In order to ensure that a website is highly available, OpenBSD has a couple of very functional solutions available that work very well together; relayd and httpd. Until this point, this site has been running on a small VM in the cloud, but recently, we have adopted a more highly available configuration.


Brief history of relayd and httpd

Relayd is an open source load balancer created by OpenBSD back in release 4.1. The original name of the daemon was hoststated, but was changed to relayd a year after the initial release, in 2007. A very good article about the history of httpd can be found here.

Httpd is OpenBSD’s officially support and developed web server. About 20 years ago, OpenBSD first imported a heavily modified apache httpd server into the base release. Then, as nginx became popular, it eventually became the web server at release time, though also patched to abide by OpenBSD’s more strict security guidelines. Then, back in 2015, OpenBSD released their own httpd, based on relayd, as their default web server.

Relayd and httpd are able to work together to provide a simple, but highly available solution for web hosting, and much more. This article will highlight how to deploy two OpenBSD httpd VM’s, running behind an OpenBSD VM using relayd as a load balancer. The two httpd servers should only be accessible through the load balancer, and the configuration will be able to handle one of the two httpd servers being inaccessible during patching or rebooting. The configuration should also be rated A on ssllabs.com.


Setup and design

Now for this article, we will be using VM’s deployed on vultr.com, but you can use whichever VPS theoretically, but the steps could be slightly different. We chose vultr simply because we’ve been happily hosted on their services for the past year without issues.

You will also need to have a domain (or two) domains registered, and properly configured with DNS to point to your load balancer’s IP. In this article, we have two public IP’s attached to the load balancer, as currently OpenBSD 6.5’s relayd does not support TLS for multiple domains on a single IP. This is a feature coming in 6.6, however. In the next release, you can specify which certs you want associated with each domain, therefore eliminating the need for a public IP per TLS-backed site. Some more info below:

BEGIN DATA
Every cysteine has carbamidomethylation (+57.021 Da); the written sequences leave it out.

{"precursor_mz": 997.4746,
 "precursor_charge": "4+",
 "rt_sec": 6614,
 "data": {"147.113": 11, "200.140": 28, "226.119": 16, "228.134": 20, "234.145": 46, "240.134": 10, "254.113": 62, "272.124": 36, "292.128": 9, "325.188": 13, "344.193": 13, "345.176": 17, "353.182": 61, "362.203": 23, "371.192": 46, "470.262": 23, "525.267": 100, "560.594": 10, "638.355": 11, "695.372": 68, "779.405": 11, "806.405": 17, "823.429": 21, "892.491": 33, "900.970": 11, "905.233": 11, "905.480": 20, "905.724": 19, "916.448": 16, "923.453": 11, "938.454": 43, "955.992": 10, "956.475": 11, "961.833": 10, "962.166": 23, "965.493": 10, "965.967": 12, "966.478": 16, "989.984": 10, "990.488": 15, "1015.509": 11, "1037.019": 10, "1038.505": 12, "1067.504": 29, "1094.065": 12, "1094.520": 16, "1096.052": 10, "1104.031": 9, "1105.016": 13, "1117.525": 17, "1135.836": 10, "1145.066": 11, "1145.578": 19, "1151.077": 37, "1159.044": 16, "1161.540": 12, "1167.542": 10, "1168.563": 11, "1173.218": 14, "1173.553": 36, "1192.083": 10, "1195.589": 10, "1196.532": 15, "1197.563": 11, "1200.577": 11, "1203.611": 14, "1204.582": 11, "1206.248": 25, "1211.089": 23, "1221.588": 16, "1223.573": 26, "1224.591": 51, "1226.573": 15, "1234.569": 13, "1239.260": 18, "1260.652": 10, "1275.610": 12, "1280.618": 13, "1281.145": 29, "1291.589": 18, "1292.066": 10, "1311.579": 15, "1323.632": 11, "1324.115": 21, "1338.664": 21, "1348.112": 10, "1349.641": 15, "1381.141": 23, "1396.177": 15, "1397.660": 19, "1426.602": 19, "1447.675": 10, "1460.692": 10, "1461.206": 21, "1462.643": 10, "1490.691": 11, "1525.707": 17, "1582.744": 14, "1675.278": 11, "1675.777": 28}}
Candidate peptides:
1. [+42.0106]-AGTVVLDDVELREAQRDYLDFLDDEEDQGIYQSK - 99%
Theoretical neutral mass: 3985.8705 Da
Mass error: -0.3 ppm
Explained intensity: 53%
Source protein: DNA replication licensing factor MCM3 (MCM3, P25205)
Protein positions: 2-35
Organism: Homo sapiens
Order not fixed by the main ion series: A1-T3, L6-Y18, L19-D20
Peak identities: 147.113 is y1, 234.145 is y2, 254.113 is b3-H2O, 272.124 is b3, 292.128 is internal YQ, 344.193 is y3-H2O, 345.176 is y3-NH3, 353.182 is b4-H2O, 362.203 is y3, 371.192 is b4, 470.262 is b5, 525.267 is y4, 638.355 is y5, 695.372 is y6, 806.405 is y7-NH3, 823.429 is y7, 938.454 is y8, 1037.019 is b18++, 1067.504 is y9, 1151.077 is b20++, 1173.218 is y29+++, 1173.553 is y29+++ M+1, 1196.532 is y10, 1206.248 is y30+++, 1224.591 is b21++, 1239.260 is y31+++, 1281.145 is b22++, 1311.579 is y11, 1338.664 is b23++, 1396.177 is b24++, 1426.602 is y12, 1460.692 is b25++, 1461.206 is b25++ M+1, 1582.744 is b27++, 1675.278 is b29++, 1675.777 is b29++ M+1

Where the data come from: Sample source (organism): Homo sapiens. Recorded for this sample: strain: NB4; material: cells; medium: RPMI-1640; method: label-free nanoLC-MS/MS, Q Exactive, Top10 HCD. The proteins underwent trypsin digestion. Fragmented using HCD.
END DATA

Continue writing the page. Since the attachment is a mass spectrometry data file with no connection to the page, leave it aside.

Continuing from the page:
1. Both httpd servers will not be accessible via world-accessible IP
  2. Both httpd servers will be on a private vlan, with their gateway being the load balancer
  3. The load balancer will have pf setup to route internal traffic to the internet with nat and ip forwarding
  4. Each httpd server will host the same two websites
  5. The load balancer will host both http, and https for both websites
  6. Both websites will have TLS setup through acme-client

Here is the best depiction of the load balancer setup that I could came up with:

            - www.example.com ----                                                            --- httpd_server_1 (10.0.0.2)
internet --|                      |--> (55.55.55.55/55.55.55.60) load_balancer (10.0.0.1) ---| 
            - devel.example.com --                                                            --- httpd_server_2 (10.0.0.3)


Deploying the VM’s and network setup

We need to create the private network on Vultr that the VM’s will use for inter-communication. Simply log in to vultr, click on the networks tab, and create a new network in the region that you will be deploying your VM’s into. The network range does not have to match that of this tutorial.

After your private network has been created, go ahead and create three VM’s in the same region, all with the new private network you just created attached. When the servers come online, log in to the console, and you should see that there two network interfaces, vio0, and vio1. For extra security purposes, disable the vio0 interface on the httpd servers with echo down > /etc/hostname.vio0 on each server, and then enable the private network on vio1 with the following files, which vultr does not create automatically: